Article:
From Longman Dictionary of Contemporary Englishldoce_752_zstartstart1 /stɑːt $ stɑːrt/ ●●● S1 W1 verb 1 begin doing something [intransitive, transitive]START DOING something to do something that you were not doing before, and continue doing it syn begin There’s so much to do I don’t know where to start. Have you started your homework?start doing something Then the baby started crying.start to do something It’s starting to rain. He got up and started running again. I’d better get started (=start doing something) soon.start somebody doing something What Kerry said started me thinking (=made me start thinking).2 begin happening [intransitive, transitive] (also start off)START TO HAPPEN, EXIST ETC to begin happening, or to make something begin happening What time does the film start? Lightning started a fire that burned 500 acres. The party was just getting started when Sara arrived.starting (from) now/tomorrow/next week etc You have two hours to complete the test, starting now.3 begin in a particular way [intransitive always + adverb/preposition, transitive] (also start off)START TO HAPPEN, EXIST ETC to begin something in a particular way, or to begin in a particular way A healthy breakfast is a good way to start the day.start with The festivities started with a huge fireworks display.start as The restaurant started as a small take-out place.start badly/well/slowly etc Any new exercise program should start slowly.start (something) by doing something Chao starts by explaining some basic legal concepts.4 business/organization [transitive] (also start up)START something/MAKE something START to make something begin to existstart a business/company/firm etc She wanted to start her own catering business.5 job/school [intransitive, transitive]START DOING something to begin a new job, or to begin going to school, college etc When can you start?start school/college/work I started college last week.6 car/engine etc [intransitive, transitive] (also start up)TETTCSWITCH ON OR OFF if you start a car or engine, or if it starts, it begins to work The car wouldn’t start this morning.get the car/engine etc started He couldn’t get his motorbike started.7 begin going somewhere [intransitive] (also start off/out)TTSTART DOING something to begin travelling or moving in a particular direction syn set out We’ll have to start early to get there by lunchtime.8 life/profession [intransitive always + adverb/preposition, transitive] (also start off/out)START DOING something to begin your life or profession in a particular way or placestart as/in She started as a dancer in the 1950s. It’s difficult for new lawyers to get started in private practice.9 road/river/path etc [intransitive always + adverb/preposition]START TO HAPPEN, EXIST ETC if a river, road, path etc starts somewhere, it begins in that place The trail starts immediately behind the hotel.start in/at The race will start at the town hall.10 prices/amounts [intransitive always + adverb/preposition]START TO HAPPEN, EXIST ETC if prices, amounts, or rates start at or from a particular number, that is the lowest number at which you can get or buy somethingstart at/from Room prices start from £25 a night.11 → start from scratch/zero12 deliberately begin something [transitive] to deliberately make something start happening, especially something bad I started a fire to warm the place up.start a fight/argument Oh, don’t go trying to start an argument. Other girls were starting rumours about me.13 → to start with14 → be back where you started15 sports [intransitive, transitive] if a player starts in a game, or if someone starts them, they begin playing when the game begins, especially because they are one of the best players on the teamstart for Astacio started for the Dodgers on Tuesday night.16 → start a family17 → start afresh/anew18 → somebody started it!19 → start something/anything20 move suddenly [intransitive]MOVE/CHANGE POSITION to move your body suddenly, especially because you are surprised or afraid syn jump A loud knock at the door made her start.start from Emma started from her chair and rushed to the window.21 → start young22 → don’t (you) start!GrammarStart belongs to a group of verbs where the same noun can be the subject of the verb or its object. • You can say: We’ll start the show at 7.30. In this sentence, ‘the show’ is the object of start.• You can say: The show will start at 7.30. In this sentence, ‘the show’ is the subject of start.THESAURUSto start doing somethingstart to begin doing somethingI’m starting a new job next week.It’s time we started.begin to start doing something. Begin is more formal than start, and is used especially in written EnglishHe began to speak. The orchestra began playing.Shall we begin?commence formal to start doing somethingThe company will commence drilling next week.Work was commenced on the next power station.get down to something to finally start doing something, especially your workCome on, Sam – it’s time you got down to some homework.We’d better get down to business.set off to start a journeyWhat time do you have to set off in the morning?I usually set off for work at about 8.30.set out to start a long journeyThe ship set out from Portsmouth on July 12th.embark on something especially written to start something, especially something new, difficult, or excitingThe Law Society has embarked on a major programme of reform.Jamaica was embarking on a decade of musical creativity.resume formal to start doing something again after stopping it or being interruptedNormal train services will be resumed on April 5th.Trade was resumed after the end of the war.get cracking informal to start doing something or going somewhereI think we should get cracking straightaway.to start happeningstart/begin to beginWhat time does the film start?begin to start. Begin is more formal than start and is used especially in written EnglishThe trial began in March.Work on the new bridge will begin early next year.open to start being shown to the public – used about a play, show, or exhibitionLloyd Webber’s new musical opened in London last week.A major exhibition of her work will open in New York in November.commence formal to start happeningThe voting has already commenced.The work is scheduled to commence in April.get under way to start happening or being done – used especially about something that is likely to last a long timeConstruction work is getting under way on a new train network.Discussions concerning the plan got under way on April 2.break out to start happening – used especially about a fire, a fight, war, or a diseasePolice were called in when fighting broke out in the crowd.The blaze broke out on the third floor of the hotel.kick off informal to start – used especially about a football game or a meetingThe match is due to kick off this afternoon at Wembley Stadium.What time will the celebrations kick off? → start back → start in → start off → start on somebody/something → start out → start over → start up→ See Verb table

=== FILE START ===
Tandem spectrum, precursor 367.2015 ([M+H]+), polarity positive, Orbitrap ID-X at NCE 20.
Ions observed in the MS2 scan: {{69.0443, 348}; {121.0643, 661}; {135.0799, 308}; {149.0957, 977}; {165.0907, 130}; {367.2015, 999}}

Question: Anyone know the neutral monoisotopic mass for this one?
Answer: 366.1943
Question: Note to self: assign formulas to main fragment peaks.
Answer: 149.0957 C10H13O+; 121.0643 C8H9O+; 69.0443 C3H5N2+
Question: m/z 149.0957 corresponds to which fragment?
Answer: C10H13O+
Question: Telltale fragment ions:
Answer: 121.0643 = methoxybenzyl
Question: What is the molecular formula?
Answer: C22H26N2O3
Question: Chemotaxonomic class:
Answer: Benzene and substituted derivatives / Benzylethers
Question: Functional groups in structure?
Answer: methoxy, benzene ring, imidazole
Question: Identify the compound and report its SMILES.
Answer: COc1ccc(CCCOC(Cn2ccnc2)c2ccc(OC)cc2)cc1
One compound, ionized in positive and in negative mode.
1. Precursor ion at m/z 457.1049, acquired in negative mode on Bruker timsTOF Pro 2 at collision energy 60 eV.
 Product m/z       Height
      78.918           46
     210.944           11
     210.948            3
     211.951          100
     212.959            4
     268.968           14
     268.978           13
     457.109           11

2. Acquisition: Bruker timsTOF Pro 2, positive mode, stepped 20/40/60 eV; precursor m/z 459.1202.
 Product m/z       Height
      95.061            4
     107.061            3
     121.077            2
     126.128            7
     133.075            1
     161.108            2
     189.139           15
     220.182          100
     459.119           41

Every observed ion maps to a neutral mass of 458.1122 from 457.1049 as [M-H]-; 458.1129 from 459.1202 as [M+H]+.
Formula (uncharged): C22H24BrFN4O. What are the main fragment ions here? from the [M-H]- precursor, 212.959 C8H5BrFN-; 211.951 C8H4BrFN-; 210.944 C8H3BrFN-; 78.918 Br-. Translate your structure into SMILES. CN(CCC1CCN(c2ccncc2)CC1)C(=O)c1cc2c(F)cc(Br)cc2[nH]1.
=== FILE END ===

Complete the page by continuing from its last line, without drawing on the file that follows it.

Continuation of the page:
Examples from the Corpusstart• It sounds like an exciting job. When do you start?• Adding acid to the test tube starts a chemical process which leads to the formation of crystals.• I'm starting a new job next week.• A.. We are going to start a trade paperback line in the spring of 1997.• The police have already started an investigation.• A group of women in the neighborhood have started an investment club.• It is thought that the avalanche was started by a small rock-fall on the higher slopes.• A 'safe neighbourhood' campaign has been started by local residents.• We'll have to start early if we want to get to Grandma's by lunchtime.• He could not argue that, if he was not allowed to start his new job, he would starve.• The 1.85-mile track would be lined by five grandstands with a capacity for 150,000, and racing would start in 1995.• I've just started learning German.• It was getting dark so we started looking for a place to stay the night.• I started my descent about a mile away and a thousand feet high.• I think I was about nineteen when I started taking drugs.• Have you started that book yet?• Investigators still aren't sure what started the fire.• The referee couldn't start the game because there were fans on the field.• Halfway through the performance, she started to feel a little faint.• Outside, it was starting to rain.• It was starting to sound very familiar.• We can't start until Carol gets here.• We have decided to start with the basics.start doing something• I'm going to start washing the dishes.getting started• E-mail applications are abundant on Linux and choosing one can be the most difficult part in getting started!• I did with-out you all that time when you were getting started.• In Los Angeles our supporters outnumbered Operation Rescue demonstrators three to one and kept a planned clinic blockade from even getting started.• Therefore, the designers explored alternative means of getting started.• You know that period between all the workers getting started and the women coming out to do their marketing.• Advisers will help you explore how realistic your idea is and guide you through the steps to getting started successfully.• The problem seems to be in getting started with movements, including those of speech.start as• At age 13 she started as a cook in a Chinese restaurant.• The whole thing started as a joke, but soon everyone believed it.• What starts as a mild downturn becomes a severe recession through the reaction of risk-averse, highly leveraged businesses.• If federal approval is gained soon, the trial could start as early as January.• That trend had started as far back as the end of the nineteenth century.• There's a big difference between those two matches, where he started as favourite, and our present contest.• They start as low as $ 200.• Bidding for the second license is to start as soon as the first license is awarded.• The problems start as the years go by.• It is important that you start as you mean to go on and the horse must understand what is expected of him.start a business/company/firm etc• He started a business as a corn merchant in Fimber, and moved to Driffield in 1869.• Should I go out on my own and start a business, or would the insecurity be unbearable?• He looked very well and was full of talk of making his way in the world and starting a business some day.• They reached their goal by starting a business that had no income ceiling, no alleys or dead ends.• Arron knows two former lawyers who started a company that organizes hiking trips on llamas.• They don't start businesses; they improve them.• The new unit will start business today with the lofty goal of $ 100 million in sales within five years.• Like many entrepreneurs on a shoestring, they are attempting to start a business while they continue to work full-time jobs.start school/college/work• Black workers often report encountering overt hostility when they start work.• Incidentally, we would be grateful if you would do your best to be ready to start work at 11.00 a.m.• None of them started college expecting or planning to take a leadership role.• I started working for the guy who managed our building and a number of the other buildings around us.• Lisa describes herself when she started college: I came to Tufts very white-identified.• When I started work I regretted not going for a degree, but promised myself not to miss out.• Although her father gave her an allowance, within six months of starting work Kate could have managed without it.• When she started school, Mari couldn't speak English at all.• Having been rushed to his desk, he listened to the problem and started working on his computer.start as/in• An accident leaflet scheme was started in 1978 in the North West.• Four starts in a row this month, he gave up at least five runs and was gone by the sixth inning.• The government has forecast economic growth of 2. 5 percent for the year starting in April.• Several students who started in January acquired enough skills to land summer jobs, Frezzo said.• Quick. 15.16 Meeting starts in room on fourth floor.• Bidding for the second license is to start as soon as the first license is awarded.• If all goes well, you may be able to go back to school when the new year starts in the autumn.start in/at• Made locally by two craftsmen, they start at £230 for a chair.• Prices start at £240,000 - ships begin from the third quarter.• Threenight packages start at $ 545 for a family of four; five nights start at $ 869.• The government has forecast economic growth of 2. 5 percent for the year starting in April.• The election-year crime wave is starting in Congress.• He'd given me a head start in my inquiries.• The creek starts in the mountains and runs down onto private land.• This is a high amplitude burst of contractions that start in the stomach and are propagated distally into the lower small bowel.• Cars are a lot dirtier now than when I first started in this business 32 years ago.start at/from• The incomparable Main Squeeze finals start at 1: 30 p. m. Sunday.• Rates start at $ 159 and are based on availability.• Summer rates at the hotel start at $199.• The list price starts at £3,945.• It should have started at Brands Hatch, but Jackie crashed it and had to race again in the 003.• It starts from the fact of disunity and asks which existing political mechanism can work best for unity.• Since the column that we moved originally started at the left margin, no tab codes preceded it.• Evaporation through pores starts at the surface with water being continuously drawn out and evaporating as a moisture gradient comes into being.started ... fire• A fortnight ago arsonists got inside the building and started a fire.• A man called John Salvi walked into the clinic and started firing.• The lead ships got closer, and their door gunners started firing.• We were about a minute away from touchdown when the gunships started firing.• Mill blaze: A welding torch yesterday started a fire at a North Yorkshire corn mill.• One trooper told the inquest his machine-gun jammed twice - then started firing by itself.• Then Charlie started firing mortar rounds.• It started a fire which spread to the river bank.start for• It was already dark by the time we started for home.• When are you starting for Seattle?• Astacio started for the Dodgers on Tuesday night.start from• Emma started from her chair and rushed to the window.